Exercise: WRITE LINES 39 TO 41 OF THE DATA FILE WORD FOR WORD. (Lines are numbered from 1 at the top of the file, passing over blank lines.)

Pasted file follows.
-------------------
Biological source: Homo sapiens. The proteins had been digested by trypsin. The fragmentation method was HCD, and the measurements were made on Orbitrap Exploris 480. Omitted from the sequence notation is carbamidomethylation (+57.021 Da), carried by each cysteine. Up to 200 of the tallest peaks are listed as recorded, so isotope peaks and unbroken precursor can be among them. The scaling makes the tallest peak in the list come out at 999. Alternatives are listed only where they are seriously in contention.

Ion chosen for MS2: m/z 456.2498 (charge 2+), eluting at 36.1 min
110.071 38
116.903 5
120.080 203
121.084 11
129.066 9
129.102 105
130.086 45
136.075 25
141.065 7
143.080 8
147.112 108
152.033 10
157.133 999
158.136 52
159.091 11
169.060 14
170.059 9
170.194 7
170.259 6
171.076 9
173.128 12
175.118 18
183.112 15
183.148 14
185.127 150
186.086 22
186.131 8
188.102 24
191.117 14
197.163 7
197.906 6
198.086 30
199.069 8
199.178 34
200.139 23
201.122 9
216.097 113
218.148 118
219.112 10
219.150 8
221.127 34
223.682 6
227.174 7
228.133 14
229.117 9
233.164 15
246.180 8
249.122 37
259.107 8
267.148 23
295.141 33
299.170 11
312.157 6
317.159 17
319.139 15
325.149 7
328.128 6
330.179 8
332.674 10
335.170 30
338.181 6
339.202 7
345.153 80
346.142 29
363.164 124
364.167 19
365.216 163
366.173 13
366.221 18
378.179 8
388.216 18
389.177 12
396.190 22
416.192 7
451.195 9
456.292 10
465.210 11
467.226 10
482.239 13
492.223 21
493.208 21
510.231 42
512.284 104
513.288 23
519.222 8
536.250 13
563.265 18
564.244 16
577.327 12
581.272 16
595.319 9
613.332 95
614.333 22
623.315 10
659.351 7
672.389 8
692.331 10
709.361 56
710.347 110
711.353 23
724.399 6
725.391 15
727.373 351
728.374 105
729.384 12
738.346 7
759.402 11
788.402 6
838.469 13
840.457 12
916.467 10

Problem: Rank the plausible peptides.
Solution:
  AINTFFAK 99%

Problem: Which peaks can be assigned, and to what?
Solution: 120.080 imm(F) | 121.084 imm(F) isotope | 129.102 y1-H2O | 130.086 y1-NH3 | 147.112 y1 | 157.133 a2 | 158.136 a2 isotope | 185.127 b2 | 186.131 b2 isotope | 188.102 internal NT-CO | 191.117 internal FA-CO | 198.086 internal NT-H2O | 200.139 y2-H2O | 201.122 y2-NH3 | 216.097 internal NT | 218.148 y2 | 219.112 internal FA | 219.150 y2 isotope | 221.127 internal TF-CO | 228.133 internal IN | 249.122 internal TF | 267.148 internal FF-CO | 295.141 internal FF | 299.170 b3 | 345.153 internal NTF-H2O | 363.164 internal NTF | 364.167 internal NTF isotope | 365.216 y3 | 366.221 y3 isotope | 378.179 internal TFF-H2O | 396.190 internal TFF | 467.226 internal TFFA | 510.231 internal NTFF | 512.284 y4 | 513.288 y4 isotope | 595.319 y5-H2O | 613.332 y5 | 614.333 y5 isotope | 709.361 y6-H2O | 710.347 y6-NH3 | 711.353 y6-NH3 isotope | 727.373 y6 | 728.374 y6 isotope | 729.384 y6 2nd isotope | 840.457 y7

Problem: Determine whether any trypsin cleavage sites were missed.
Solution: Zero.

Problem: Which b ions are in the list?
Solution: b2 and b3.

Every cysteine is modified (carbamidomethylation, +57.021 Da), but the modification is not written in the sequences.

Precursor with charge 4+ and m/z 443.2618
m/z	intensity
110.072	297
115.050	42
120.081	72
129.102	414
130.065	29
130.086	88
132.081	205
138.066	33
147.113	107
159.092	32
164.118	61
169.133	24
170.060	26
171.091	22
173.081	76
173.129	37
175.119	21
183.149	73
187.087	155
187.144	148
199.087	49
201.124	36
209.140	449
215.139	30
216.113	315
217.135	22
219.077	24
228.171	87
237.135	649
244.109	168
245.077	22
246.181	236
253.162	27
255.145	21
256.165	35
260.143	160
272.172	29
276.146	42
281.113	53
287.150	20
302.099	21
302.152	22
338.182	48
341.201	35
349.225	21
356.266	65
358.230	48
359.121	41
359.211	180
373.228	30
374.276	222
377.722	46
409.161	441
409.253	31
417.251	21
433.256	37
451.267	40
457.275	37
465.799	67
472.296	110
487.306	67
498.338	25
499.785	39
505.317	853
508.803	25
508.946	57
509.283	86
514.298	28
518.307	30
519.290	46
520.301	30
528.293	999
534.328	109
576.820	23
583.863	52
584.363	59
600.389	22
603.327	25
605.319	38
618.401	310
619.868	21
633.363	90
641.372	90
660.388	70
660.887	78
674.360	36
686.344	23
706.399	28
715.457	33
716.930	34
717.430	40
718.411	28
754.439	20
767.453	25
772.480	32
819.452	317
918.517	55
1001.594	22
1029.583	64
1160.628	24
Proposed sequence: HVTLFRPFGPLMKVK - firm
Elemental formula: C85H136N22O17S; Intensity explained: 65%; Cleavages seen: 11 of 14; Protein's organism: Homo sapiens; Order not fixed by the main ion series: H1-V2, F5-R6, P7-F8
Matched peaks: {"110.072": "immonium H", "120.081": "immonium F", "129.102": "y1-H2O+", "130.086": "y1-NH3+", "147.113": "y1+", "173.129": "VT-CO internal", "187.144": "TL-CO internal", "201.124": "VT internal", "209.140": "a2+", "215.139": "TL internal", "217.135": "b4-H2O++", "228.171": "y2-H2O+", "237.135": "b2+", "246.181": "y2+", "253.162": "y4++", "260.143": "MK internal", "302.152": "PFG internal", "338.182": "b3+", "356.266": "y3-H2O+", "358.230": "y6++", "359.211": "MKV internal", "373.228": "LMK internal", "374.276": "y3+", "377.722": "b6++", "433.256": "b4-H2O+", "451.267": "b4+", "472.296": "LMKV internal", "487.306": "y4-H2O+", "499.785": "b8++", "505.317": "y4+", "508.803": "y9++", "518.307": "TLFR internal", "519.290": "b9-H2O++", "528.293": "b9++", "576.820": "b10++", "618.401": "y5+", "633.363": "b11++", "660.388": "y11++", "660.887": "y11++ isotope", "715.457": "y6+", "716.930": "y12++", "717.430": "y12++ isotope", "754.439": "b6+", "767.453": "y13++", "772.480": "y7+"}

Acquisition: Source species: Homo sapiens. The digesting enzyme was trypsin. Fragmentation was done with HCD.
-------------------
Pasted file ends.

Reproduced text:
216.097 113
218.148 118
219.112 10